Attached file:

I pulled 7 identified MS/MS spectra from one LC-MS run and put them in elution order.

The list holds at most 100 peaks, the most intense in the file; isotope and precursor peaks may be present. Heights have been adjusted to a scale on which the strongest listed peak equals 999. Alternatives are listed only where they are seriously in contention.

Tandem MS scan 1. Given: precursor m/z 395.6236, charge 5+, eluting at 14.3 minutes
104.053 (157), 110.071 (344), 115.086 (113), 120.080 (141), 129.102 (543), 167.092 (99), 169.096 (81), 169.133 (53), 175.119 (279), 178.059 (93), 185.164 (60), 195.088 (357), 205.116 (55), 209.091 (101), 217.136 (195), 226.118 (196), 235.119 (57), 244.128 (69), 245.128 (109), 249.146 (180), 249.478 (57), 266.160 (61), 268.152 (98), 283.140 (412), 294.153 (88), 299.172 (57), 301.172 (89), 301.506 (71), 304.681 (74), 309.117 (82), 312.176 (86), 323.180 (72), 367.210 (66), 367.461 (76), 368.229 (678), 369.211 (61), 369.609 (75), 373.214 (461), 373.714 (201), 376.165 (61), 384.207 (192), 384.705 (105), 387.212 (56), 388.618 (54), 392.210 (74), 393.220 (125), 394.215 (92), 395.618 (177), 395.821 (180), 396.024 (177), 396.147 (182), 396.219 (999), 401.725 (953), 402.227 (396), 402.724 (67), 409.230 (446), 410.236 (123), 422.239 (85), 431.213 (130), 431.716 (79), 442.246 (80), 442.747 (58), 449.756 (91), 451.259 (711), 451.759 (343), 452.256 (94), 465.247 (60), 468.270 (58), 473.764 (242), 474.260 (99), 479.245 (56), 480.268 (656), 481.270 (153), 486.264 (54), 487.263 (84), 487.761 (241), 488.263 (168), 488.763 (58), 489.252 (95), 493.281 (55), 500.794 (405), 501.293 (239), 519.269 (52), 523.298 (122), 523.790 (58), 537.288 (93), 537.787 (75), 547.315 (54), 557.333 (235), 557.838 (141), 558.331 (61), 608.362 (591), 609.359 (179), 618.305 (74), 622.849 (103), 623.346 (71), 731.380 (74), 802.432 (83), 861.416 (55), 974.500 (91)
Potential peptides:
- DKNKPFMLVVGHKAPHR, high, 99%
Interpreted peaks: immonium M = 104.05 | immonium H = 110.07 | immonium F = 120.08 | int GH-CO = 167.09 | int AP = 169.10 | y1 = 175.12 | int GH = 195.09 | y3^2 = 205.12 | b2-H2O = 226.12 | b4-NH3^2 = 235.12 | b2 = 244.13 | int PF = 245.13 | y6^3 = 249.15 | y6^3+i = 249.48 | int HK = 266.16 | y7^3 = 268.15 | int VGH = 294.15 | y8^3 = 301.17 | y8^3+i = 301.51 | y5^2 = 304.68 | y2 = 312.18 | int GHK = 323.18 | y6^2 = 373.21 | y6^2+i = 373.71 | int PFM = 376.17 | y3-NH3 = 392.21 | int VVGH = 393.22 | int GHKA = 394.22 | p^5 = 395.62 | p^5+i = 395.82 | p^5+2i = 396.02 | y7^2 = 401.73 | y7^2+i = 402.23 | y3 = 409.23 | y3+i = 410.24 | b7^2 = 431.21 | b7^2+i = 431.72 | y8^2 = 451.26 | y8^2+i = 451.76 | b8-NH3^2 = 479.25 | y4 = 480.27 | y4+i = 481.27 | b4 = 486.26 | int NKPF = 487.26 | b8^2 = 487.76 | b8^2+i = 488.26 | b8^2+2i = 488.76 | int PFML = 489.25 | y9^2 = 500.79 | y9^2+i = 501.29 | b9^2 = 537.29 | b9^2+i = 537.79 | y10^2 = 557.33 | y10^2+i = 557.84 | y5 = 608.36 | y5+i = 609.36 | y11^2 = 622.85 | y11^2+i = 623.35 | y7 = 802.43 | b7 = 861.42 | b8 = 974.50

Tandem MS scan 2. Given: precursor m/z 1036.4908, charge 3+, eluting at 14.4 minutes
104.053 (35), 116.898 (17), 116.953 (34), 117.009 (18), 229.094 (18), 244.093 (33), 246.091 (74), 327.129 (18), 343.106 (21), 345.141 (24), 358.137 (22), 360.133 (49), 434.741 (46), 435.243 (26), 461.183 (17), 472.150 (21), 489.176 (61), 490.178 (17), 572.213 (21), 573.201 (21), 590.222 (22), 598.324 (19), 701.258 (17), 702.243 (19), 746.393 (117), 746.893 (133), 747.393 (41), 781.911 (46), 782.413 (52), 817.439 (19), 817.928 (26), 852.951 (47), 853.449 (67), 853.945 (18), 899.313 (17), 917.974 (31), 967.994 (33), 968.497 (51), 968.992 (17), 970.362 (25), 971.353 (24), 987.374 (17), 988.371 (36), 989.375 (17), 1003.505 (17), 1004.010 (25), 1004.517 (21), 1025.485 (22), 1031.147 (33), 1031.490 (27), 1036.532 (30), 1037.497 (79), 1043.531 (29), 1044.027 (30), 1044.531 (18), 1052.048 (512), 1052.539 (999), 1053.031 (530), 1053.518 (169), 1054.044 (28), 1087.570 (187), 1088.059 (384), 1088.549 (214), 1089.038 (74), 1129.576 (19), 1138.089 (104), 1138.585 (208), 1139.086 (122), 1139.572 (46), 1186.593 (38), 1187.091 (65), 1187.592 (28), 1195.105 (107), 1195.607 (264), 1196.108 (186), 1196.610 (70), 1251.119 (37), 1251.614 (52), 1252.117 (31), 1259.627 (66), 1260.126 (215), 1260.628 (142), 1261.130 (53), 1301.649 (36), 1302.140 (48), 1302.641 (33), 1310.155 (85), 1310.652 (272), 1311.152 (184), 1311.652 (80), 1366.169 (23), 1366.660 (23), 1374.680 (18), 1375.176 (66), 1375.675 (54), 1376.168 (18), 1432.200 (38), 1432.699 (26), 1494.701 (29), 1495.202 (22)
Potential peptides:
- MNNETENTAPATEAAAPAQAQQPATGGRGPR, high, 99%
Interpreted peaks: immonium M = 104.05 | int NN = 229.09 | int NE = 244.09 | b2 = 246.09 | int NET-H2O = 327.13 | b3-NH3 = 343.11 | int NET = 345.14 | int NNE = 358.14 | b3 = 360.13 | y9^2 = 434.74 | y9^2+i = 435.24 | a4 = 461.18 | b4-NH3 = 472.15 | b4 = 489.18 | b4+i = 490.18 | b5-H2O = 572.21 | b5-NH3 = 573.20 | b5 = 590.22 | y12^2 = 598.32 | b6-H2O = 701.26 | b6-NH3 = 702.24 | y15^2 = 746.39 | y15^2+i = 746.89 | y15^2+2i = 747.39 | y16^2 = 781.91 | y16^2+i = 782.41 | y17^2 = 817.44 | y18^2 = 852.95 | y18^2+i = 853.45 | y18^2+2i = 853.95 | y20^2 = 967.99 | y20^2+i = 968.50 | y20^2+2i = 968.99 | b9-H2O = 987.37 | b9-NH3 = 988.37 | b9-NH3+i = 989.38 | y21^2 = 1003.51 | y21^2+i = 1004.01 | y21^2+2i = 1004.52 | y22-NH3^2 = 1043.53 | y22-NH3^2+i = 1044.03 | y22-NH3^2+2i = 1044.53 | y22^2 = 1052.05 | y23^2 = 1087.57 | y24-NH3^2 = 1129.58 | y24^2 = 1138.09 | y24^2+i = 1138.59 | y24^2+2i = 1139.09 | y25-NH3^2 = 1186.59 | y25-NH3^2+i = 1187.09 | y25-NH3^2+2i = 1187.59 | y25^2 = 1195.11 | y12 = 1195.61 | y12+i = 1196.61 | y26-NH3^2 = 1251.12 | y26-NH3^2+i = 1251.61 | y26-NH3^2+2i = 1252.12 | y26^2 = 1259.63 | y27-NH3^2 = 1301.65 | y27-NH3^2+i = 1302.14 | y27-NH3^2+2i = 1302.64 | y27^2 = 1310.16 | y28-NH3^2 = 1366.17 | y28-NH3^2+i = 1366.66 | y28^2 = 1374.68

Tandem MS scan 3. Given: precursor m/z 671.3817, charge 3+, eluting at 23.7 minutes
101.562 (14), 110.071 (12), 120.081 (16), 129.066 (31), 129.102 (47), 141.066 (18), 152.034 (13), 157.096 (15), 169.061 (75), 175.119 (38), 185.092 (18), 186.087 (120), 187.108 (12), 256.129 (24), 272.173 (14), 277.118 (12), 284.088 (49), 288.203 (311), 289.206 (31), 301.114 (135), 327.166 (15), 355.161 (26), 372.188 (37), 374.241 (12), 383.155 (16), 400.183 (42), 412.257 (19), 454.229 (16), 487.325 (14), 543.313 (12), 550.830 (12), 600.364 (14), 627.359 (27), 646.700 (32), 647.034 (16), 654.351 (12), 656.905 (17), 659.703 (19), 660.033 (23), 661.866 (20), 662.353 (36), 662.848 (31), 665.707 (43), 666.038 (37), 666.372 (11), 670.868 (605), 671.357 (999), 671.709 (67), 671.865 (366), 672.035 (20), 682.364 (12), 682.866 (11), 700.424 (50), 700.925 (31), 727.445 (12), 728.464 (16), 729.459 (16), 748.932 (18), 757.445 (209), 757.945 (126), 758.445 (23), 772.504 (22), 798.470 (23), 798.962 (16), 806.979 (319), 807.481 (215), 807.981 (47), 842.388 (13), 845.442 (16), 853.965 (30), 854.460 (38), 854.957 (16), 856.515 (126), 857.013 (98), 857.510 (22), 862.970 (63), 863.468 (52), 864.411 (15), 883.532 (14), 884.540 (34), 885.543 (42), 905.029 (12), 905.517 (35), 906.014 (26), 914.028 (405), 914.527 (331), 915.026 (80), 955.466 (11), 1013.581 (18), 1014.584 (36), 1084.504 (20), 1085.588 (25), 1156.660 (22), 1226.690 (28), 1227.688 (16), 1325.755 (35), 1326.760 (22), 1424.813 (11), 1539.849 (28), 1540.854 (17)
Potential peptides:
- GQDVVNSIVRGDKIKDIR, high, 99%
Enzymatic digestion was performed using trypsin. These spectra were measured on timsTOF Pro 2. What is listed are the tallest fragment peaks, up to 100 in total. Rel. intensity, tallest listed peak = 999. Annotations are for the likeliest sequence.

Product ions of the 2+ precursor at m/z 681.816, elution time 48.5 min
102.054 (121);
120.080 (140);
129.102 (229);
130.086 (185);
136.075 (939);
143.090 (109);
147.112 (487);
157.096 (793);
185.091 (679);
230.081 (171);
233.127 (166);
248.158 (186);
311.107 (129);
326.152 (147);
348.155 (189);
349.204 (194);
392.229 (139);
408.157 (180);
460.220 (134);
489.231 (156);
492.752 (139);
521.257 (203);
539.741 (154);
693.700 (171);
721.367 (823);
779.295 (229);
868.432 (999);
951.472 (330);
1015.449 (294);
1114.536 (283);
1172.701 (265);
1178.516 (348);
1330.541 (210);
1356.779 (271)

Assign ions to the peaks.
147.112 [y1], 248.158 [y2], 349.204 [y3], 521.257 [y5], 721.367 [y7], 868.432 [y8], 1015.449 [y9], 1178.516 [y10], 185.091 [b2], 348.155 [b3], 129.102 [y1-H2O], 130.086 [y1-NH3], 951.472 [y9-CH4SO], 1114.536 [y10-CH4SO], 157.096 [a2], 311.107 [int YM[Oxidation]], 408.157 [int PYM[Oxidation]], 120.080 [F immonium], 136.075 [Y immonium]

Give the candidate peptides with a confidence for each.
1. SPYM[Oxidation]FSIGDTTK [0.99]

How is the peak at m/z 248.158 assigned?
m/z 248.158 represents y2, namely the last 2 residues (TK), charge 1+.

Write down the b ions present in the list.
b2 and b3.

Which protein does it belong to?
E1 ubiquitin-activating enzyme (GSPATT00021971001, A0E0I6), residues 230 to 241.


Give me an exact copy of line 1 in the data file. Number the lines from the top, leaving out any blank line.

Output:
I pulled 7 identified MS/MS spectra from one LC-MS run and put them in elution order.